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  • solipsism - Thursday, April 08, 2010 - link

    I also thought the Moorestown recommendation was odd, especially when the next page was about the phenomenal battery life. If he made a more detailed case for it perhaps he'd have a point, but the simple "because it's faster" stance is lacking. Reply
  • Anand Lal Shimpi - Thursday, April 08, 2010 - link

    Initial power specs for Moorestown appear to be fairly competitive with ARM based SoCs. Remember this is Moorestown, and not Pineview. The two chips are very different.

    Realistically I don't think it would be Moorestown, but the 32nm follow-on starts to make a lot of sense.

    Take care,
    Anand
    Reply
  • metafor - Thursday, April 08, 2010 - link

    Just curious, what are the initial power numbers for Moorestown anyway? Keep in mind that with the change in bus architecture and the use of LP DRAM, performance will be significantly slower in some cases than current netbooks. Also, would it really compare to an A9-class SoC? Reply
  • IntelUser2000 - Friday, April 09, 2010 - link

    I have a feeling Apple didn't go Moorestown for two primary reasons.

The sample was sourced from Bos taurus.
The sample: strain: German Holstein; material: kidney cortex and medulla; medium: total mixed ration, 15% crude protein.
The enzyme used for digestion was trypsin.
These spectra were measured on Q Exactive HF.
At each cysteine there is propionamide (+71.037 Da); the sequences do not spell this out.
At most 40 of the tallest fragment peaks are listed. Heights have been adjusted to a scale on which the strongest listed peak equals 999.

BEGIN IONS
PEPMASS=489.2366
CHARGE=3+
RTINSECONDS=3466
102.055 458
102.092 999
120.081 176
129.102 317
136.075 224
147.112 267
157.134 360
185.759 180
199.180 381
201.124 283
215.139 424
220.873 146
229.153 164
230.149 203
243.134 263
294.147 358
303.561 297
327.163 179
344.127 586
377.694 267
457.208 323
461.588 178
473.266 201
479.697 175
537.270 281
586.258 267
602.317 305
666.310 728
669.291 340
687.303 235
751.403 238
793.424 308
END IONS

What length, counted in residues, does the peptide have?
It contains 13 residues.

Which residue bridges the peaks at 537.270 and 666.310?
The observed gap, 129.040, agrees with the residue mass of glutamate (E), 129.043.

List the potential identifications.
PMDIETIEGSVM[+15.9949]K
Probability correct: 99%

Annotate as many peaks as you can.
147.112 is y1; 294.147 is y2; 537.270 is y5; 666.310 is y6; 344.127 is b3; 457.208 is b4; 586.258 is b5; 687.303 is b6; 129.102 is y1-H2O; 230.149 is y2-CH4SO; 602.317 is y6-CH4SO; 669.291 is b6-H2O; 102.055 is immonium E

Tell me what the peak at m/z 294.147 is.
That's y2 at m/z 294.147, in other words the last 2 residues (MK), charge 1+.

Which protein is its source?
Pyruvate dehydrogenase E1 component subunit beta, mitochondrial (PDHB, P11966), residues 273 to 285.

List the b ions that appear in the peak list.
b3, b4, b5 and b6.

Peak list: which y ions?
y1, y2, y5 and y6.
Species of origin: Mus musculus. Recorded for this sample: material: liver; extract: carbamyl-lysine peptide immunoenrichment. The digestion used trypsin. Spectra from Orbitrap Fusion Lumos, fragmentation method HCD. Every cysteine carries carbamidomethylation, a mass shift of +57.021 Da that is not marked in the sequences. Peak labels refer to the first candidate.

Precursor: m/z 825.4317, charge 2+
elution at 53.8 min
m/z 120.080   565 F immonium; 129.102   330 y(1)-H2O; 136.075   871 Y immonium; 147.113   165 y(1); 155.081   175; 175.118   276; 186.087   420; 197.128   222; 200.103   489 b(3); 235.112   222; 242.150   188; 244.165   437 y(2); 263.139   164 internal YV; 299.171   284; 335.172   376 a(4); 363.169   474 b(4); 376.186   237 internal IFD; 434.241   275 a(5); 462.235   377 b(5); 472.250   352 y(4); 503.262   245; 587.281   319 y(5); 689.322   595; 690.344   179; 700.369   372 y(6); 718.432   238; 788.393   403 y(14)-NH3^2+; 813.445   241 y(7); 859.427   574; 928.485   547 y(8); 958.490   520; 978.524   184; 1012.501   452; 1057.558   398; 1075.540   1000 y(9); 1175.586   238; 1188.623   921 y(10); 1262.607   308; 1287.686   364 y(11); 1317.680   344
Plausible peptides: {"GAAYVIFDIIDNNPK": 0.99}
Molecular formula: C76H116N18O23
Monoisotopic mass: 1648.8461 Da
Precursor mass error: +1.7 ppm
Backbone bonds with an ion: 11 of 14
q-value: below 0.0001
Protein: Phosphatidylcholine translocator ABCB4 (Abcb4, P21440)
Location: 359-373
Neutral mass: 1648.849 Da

1) Timeframe
    2) Cost

    Moorestown should be announced shortly, but the devices based on it won't be available until Q3 of this year. That's 6+ months from when the iPad is going to release. And although Intel might achieve both better performance and comparable power usage, but the sacrifice there will be higher cost. Fully integrated SoC like the A4 costs significantly less.

    Performance should be quite good. There's a 600MHz version for smartphones that can use Burst Mode to 1.2GHz, and a MID oriented version that probably clocks at 1.3GHz base and does 1.9GHz burst. It's supposed to feature "Bus Turbo" as well.

    If they also do a full integrated memory controller unlike Pineview we have a good chance it'll be clock per clock faster than Netbook Atoms. Earlier on Intel claimed "30%" boost over previous platform but clock speeds weren't mentioned.
    Reply
  • metafor - Friday, April 09, 2010 - link

    Moorestown will be a fully interated SoC. It'll have LP DDR1 and LP DDR2 memory controllers as well as a GPU, the Atom CPU and various peripheral connectivity. It's comparable to the A4 in terms of features although I really would not write it off as "comparable" in terms of power until some data is published. Reply
  • ekul - Thursday, April 08, 2010 - link